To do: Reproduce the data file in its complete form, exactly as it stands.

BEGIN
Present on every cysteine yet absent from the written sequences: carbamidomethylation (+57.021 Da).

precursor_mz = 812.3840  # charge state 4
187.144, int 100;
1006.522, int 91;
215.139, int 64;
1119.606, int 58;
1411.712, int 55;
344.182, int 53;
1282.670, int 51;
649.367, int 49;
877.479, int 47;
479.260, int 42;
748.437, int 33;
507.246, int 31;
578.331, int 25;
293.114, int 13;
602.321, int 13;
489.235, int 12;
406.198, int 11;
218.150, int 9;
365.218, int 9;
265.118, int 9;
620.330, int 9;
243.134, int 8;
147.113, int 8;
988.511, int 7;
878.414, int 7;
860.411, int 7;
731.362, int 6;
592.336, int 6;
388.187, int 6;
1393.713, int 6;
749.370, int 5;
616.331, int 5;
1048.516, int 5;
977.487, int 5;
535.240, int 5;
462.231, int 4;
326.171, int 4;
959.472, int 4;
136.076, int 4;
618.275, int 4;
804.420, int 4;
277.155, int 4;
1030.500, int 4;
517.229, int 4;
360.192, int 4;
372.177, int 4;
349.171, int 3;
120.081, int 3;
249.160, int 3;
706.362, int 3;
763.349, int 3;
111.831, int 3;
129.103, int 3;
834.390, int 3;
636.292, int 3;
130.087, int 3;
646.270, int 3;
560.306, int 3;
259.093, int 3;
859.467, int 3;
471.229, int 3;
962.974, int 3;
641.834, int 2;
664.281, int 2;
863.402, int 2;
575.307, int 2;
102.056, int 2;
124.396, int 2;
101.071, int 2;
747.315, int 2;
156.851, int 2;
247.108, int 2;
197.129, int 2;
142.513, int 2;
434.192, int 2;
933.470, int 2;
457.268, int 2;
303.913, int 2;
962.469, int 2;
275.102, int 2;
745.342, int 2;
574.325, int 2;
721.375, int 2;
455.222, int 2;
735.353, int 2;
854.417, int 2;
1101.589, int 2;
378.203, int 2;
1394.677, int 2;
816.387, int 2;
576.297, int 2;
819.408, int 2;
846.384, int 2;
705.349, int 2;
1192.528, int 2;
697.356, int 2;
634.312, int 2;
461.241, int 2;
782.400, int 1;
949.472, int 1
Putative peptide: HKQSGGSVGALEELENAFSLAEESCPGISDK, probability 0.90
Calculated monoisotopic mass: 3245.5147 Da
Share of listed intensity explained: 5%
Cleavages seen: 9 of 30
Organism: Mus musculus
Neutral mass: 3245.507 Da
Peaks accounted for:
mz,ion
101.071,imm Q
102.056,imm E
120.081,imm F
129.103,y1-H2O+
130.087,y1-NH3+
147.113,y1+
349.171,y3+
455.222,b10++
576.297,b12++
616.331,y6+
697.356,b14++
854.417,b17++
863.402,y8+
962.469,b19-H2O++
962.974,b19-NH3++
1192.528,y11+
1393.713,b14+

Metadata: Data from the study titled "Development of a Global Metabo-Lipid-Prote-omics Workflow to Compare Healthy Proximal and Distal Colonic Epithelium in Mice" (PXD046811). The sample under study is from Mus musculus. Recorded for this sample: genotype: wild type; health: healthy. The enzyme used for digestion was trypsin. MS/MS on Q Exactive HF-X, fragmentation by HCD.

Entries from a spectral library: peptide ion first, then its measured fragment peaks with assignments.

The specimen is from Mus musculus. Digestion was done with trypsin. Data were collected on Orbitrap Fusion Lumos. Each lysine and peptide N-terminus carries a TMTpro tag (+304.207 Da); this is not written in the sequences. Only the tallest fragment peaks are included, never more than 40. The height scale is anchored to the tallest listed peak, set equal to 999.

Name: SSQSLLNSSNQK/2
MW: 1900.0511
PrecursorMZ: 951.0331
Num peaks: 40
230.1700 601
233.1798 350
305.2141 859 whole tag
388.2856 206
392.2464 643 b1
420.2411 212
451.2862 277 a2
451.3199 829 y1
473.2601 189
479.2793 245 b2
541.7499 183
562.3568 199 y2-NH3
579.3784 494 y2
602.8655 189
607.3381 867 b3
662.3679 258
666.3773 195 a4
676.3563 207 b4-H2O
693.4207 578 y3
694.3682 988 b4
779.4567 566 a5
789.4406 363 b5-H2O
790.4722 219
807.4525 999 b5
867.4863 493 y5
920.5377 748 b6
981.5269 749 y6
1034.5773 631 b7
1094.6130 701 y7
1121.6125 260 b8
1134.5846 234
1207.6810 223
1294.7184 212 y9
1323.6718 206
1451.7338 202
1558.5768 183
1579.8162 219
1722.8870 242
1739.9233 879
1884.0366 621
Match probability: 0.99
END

Present on every cysteine yet absent from the written sequences: carbamidomethylation (+57.021 Da).

precursor_mz = 812.3840  # charge state 4
187.144, int 100;
1006.522, int 91;
215.139, int 64;
1119.606, int 58;
1411.712, int 55;
344.182, int 53;
1282.670, int 51;
649.367, int 49;
877.479, int 47;
479.260, int 42;
748.437, int 33;
507.246, int 31;
578.331, int 25;
293.114, int 13;
602.321, int 13;
489.235, int 12;
406.198, int 11;
218.150, int 9;
365.218, int 9;
265.118, int 9;
620.330, int 9;
243.134, int 8;
147.113, int 8;
988.511, int 7;
878.414, int 7;
860.411, int 7;
731.362, int 6;
592.336, int 6;
388.187, int 6;
1393.713, int 6;
749.370, int 5;
616.331, int 5;
1048.516, int 5;
977.487, int 5;
535.240, int 5;
462.231, int 4;
326.171, int 4;
959.472, int 4;
136.076, int 4;
618.275, int 4;
804.420, int 4;
277.155, int 4;
1030.500, int 4;
517.229, int 4;
360.192, int 4;
372.177, int 4;
349.171, int 3;
120.081, int 3;
249.160, int 3;
706.362, int 3;
763.349, int 3;
111.831, int 3;
129.103, int 3;
834.390, int 3;
636.292, int 3;
130.087, int 3;
646.270, int 3;
560.306, int 3;
259.093, int 3;
859.467, int 3;
471.229, int 3;
962.974, int 3;
641.834, int 2;
664.281, int 2;
863.402, int 2;
575.307, int 2;
102.056, int 2;
124.396, int 2;
101.071, int 2;
747.315, int 2;
156.851, int 2;
247.108, int 2;
197.129, int 2;
142.513, int 2;
434.192, int 2;
933.470, int 2;
457.268, int 2;
303.913, int 2;
962.469, int 2;
275.102, int 2;
745.342, int 2;
574.325, int 2;
721.375, int 2;
455.222, int 2;
735.353, int 2;
854.417, int 2;
1101.589, int 2;
378.203, int 2;
1394.677, int 2;
816.387, int 2;
576.297, int 2;
819.408, int 2;
846.384, int 2;
705.349, int 2;
1192.528, int 2;
697.356, int 2;
634.312, int 2;
461.241, int 2;
782.400, int 1;
949.472, int 1
Putative peptide: HKQSGGSVGALEELENAFSLAEESCPGISDK, probability 0.90
Calculated monoisotopic mass: 3245.5147 Da
Share of listed intensity explained: 5%
Cleavages seen: 9 of 30
Organism: Mus musculus
Neutral mass: 3245.507 Da
Peaks accounted for:
mz,ion
101.071,imm Q
102.056,imm E
120.081,imm F
129.103,y1-H2O+
130.087,y1-NH3+
147.113,y1+
349.171,y3+
455.222,b10++
576.297,b12++
616.331,y6+
697.356,b14++
854.417,b17++
863.402,y8+
962.469,b19-H2O++
962.974,b19-NH3++
1192.528,y11+
1393.713,b14+

Metadata: Data from the study titled "Development of a Global Metabo-Lipid-Prote-omics Workflow to Compare Healthy Proximal and Distal Colonic Epithelium in Mice" (PXD046811). The sample under study is from Mus musculus. Recorded for this sample: genotype: wild type; health: healthy. The enzyme used for digestion was trypsin. MS/MS on Q Exactive HF-X, fragmentation by HCD.

Entries from a spectral library: peptide ion first, then its measured fragment peaks with assignments.

The specimen is from Mus musculus. Digestion was done with trypsin. Data were collected on Orbitrap Fusion Lumos. Each lysine and peptide N-terminus carries a TMTpro tag (+304.207 Da); this is not written in the sequences. Only the tallest fragment peaks are included, never more than 40. The height scale is anchored to the tallest listed peak, set equal to 999.

Name: SSQSLLNSSNQK/2
MW: 1900.0511
PrecursorMZ: 951.0331
Num peaks: 40
230.1700 601
233.1798 350
305.2141 859 whole tag
388.2856 206
392.2464 643 b1
420.2411 212
451.2862 277 a2
451.3199 829 y1
473.2601 189
479.2793 245 b2
541.7499 183
562.3568 199 y2-NH3
579.3784 494 y2
602.8655 189
607.3381 867 b3
662.3679 258
666.3773 195 a4
676.3563 207 b4-H2O
693.4207 578 y3
694.3682 988 b4
779.4567 566 a5
789.4406 363 b5-H2O
790.4722 219
807.4525 999 b5
867.4863 493 y5
920.5377 748 b6
981.5269 749 y6
1034.5773 631 b7
1094.6130 701 y7
1121.6125 260 b8
1134.5846 234
1207.6810 223
1294.7184 212 y9
1323.6718 206
1451.7338 202
1558.5768 183
1579.8162 219
1722.8870 242
1739.9233 879
1884.0366 621
Match probability: 0.99